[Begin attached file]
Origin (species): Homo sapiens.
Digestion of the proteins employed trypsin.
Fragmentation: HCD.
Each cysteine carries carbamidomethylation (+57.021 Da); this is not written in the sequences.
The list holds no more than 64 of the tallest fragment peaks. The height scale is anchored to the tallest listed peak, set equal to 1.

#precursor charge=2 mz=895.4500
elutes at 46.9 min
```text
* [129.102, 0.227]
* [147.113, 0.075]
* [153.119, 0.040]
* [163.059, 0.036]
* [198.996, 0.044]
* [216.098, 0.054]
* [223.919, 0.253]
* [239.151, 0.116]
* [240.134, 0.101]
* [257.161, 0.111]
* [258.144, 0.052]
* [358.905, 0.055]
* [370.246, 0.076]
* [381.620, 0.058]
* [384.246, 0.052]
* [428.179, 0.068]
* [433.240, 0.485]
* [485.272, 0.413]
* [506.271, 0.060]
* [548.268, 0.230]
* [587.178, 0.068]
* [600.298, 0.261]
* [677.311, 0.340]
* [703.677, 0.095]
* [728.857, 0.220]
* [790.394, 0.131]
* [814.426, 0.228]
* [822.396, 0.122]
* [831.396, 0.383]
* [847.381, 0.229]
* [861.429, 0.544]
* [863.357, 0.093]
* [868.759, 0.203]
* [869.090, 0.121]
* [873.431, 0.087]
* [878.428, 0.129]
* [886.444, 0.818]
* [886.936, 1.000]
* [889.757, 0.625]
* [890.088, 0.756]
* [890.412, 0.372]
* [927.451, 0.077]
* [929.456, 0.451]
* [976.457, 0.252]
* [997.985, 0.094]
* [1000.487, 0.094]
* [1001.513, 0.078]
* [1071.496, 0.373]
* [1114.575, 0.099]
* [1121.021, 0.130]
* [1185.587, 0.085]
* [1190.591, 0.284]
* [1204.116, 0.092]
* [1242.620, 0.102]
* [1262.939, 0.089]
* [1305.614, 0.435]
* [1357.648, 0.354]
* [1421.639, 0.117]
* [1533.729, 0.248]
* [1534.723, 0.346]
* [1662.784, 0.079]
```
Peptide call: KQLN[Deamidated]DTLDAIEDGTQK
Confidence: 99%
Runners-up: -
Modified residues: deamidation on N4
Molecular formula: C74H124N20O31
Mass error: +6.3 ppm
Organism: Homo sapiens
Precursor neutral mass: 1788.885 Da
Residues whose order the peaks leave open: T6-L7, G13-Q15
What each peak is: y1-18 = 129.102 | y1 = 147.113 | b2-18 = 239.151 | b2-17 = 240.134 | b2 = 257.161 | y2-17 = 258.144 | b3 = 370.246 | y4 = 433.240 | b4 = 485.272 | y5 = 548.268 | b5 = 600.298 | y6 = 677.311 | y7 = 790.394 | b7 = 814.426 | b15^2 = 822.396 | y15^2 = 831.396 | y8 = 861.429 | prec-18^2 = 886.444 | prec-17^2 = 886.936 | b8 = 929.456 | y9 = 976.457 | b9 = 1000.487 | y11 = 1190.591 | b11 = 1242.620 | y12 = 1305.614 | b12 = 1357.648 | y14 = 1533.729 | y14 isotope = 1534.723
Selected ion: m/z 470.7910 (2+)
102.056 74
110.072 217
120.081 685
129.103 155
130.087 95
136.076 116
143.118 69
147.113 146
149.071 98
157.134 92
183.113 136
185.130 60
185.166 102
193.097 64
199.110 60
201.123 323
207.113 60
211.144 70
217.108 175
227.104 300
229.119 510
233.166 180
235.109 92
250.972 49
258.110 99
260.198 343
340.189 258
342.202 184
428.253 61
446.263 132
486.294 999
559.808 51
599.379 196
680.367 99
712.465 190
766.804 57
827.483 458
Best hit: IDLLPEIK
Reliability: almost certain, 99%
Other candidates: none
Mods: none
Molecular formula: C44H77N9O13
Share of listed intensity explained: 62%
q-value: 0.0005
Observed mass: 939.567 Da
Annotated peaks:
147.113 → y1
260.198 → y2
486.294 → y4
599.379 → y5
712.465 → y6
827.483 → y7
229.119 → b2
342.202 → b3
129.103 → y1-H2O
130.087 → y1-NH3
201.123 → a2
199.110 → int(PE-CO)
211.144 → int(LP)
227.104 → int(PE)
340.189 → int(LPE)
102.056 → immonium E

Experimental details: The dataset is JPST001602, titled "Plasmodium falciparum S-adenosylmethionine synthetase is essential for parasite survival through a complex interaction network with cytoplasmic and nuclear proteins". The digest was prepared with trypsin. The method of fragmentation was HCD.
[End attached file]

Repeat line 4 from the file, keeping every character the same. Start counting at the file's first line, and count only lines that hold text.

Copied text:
Each cysteine carries carbamidomethylation (+57.021 Da); this is not written in the sequences.